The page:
„On the bank of the Nile opposite Old Cairo is the place known as The Garden, which is a pleasure park and promenade, containing many beautiful gardens, for the people of Cairo are given to pleasure and amusements. I witnessed a fete once in Cairo for the sultan's recovery from a fractured hand; all the merchants decorated their bazaars and had rich stuffs, ornaments and silken fabrics hanging in their shops for several days.“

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Ibn Battuta
1304 - 1377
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John Milton photo
Francis Bacon photo

„God Almighty first planted a garden. And indeed it is the purest of human pleasures.“

—  Francis Bacon English philosopher, statesman, scientist, jurist, and author 1561 - 1626
Of Gardens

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Clive Staples Lewis photo

„Thus up from the garden to the Gardener, from the sword to the Smith. to the life-giving Life and the Beauty that makes beautiful.“

—  Clive Staples Lewis Christian apologist, novelist, and Medievalist 1898 - 1963
Context: But perhaps I lack the gift. I see I've described her as being like a sword. That's true as far as it goes. But utterly inadequate by itself, and misleading. I ought to have said 'But also like a garden. Like a nest of gardens, wall within wall, hedge within hedge, more secret, more full of fragrant and fertile life, the further you explore.' And then, of her, and every created thing I praise, I should say 'in some way, in its unique way, like Him who made it.' Thus up from the garden to the Gardener, from the sword to the Smith. to the life-giving Life and the Beauty that makes beautiful.

Louis Sullivan photo

„And so shall your garden grow; from the rich soil of the humanities it will rise up and unfold in beauty in the pure air of the spirit.“

—  Louis Sullivan American architect 1856 - 1924
Context: Is it not Canon Hole who says: "He who would have beautiful roses in his garden, must have beautiful roses in his heart: he must love them well and always"? So, the flowers of your field, in so far as I am gardener, shall come from my heart where they reside in much good will; and my eye and hand shall attend merely to the cultivating, the weeding, the fungous blight, the noxious insect of the air, and the harmful worm below. And so shall your garden grow; from the rich soil of the humanities it will rise up and unfold in beauty in the pure air of the spirit. So shall your thoughts take up the sap of strong and generous impulse, and grow and branch, and run and climb and spread, blooming and fruiting, each after its kind, each flowing toward the fulfillment of its normal and complete desire. Some will so grow as to hug the earth in modest beauty; others will rise, through sunshine and storm, through drought and winter's snows year after year, to tower in the sky; and the birds of the air will nest therein and bring forth their young. Such is the garden of the heart: so oft neglected and despised when fallow. Verily, there needs a gardener, and many gardens. Ch. 4 : The Garden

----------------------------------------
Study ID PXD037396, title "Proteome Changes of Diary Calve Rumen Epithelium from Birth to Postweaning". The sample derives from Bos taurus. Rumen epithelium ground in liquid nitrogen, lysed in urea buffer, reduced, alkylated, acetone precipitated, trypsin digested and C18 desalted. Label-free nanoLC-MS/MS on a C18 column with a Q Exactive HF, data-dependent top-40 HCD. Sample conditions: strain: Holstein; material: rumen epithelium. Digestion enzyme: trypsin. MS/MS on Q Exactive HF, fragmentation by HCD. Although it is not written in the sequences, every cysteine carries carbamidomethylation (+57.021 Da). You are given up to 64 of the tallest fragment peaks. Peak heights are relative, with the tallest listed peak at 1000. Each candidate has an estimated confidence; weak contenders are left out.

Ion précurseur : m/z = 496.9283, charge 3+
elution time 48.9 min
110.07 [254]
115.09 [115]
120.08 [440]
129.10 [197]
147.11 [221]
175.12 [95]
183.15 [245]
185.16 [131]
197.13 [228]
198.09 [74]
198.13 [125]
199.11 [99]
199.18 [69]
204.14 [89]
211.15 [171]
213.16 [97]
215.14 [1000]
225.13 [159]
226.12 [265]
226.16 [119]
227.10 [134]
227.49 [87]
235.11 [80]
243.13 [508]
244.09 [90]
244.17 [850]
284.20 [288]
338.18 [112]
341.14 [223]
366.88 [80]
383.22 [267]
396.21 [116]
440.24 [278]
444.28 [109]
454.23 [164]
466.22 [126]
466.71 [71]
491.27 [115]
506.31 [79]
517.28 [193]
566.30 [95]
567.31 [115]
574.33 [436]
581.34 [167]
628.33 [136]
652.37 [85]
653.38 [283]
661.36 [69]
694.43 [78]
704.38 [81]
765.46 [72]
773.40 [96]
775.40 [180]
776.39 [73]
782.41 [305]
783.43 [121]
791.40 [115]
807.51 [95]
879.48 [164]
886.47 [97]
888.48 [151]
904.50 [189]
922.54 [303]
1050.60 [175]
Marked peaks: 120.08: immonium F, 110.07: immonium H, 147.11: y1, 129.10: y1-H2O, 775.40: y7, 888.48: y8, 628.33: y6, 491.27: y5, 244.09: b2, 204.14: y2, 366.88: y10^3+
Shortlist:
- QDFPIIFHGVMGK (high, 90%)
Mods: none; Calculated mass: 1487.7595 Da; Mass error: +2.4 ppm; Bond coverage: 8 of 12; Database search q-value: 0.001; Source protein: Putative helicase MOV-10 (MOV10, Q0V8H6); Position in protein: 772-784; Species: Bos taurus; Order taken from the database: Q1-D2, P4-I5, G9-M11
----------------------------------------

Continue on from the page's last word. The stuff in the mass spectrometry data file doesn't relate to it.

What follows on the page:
William Morris photo

„To give people pleasure in the things they must perforce use, that is one great office of decoration; to give people pleasure in the things they must perforce make, that is the other use of it.“

—  William Morris author, designer, and craftsman 1834 - 1896
Context: To give people pleasure in the things they must perforce use, that is one great office of decoration; to give people pleasure in the things they must perforce make, that is the other use of it. Does not our subject look important enough now? I say that without these arts, our rest would be vacant and uninteresting, our labour mere endurance, mere wearing away of body and mind.

Joseph Addison photo

„To a man of pleasure every moment appears to be lost, which partakes not of the vivacity of amusement.“

—  Joseph Addison politician, writer and playwright 1672 - 1719
Very often attributed to Addison, this is apparently a paraphrase of a statement by Hugh Blair, published in Blair's Sermons (1815), Vol. 1, p. 219, where he mentions "men of pleasure and the men of business", and that "To the former every moment appears to be lost, which partakes not of the vivacity of amusement".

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John Belushi photo

„I give so much pleasure to so many people. Why can I not get some pleasure for myself?“

—  John Belushi American comedian, actor, and musician 1949 - 1982
Quoted in: Robert Andrews (2003), The New Penguin Dictionary of Modern Quotations. p. 144

 Epicurus photo

„No pleasure is in itself evil, but the things which produce certain pleasures entail annoyances many times greater than the pleasures themselves.“

—  Epicurus ancient Greek philosopher -342 - -270 a.C.
Context: No pleasure is in itself evil, but the things which produce certain pleasures entail annoyances many times greater than the pleasures themselves. (8) Variant translation: No pleasure is itself a bad thing, but the things that produce some kinds of pleasure, bring along with them unpleasantness that is much greater than the pleasure itself.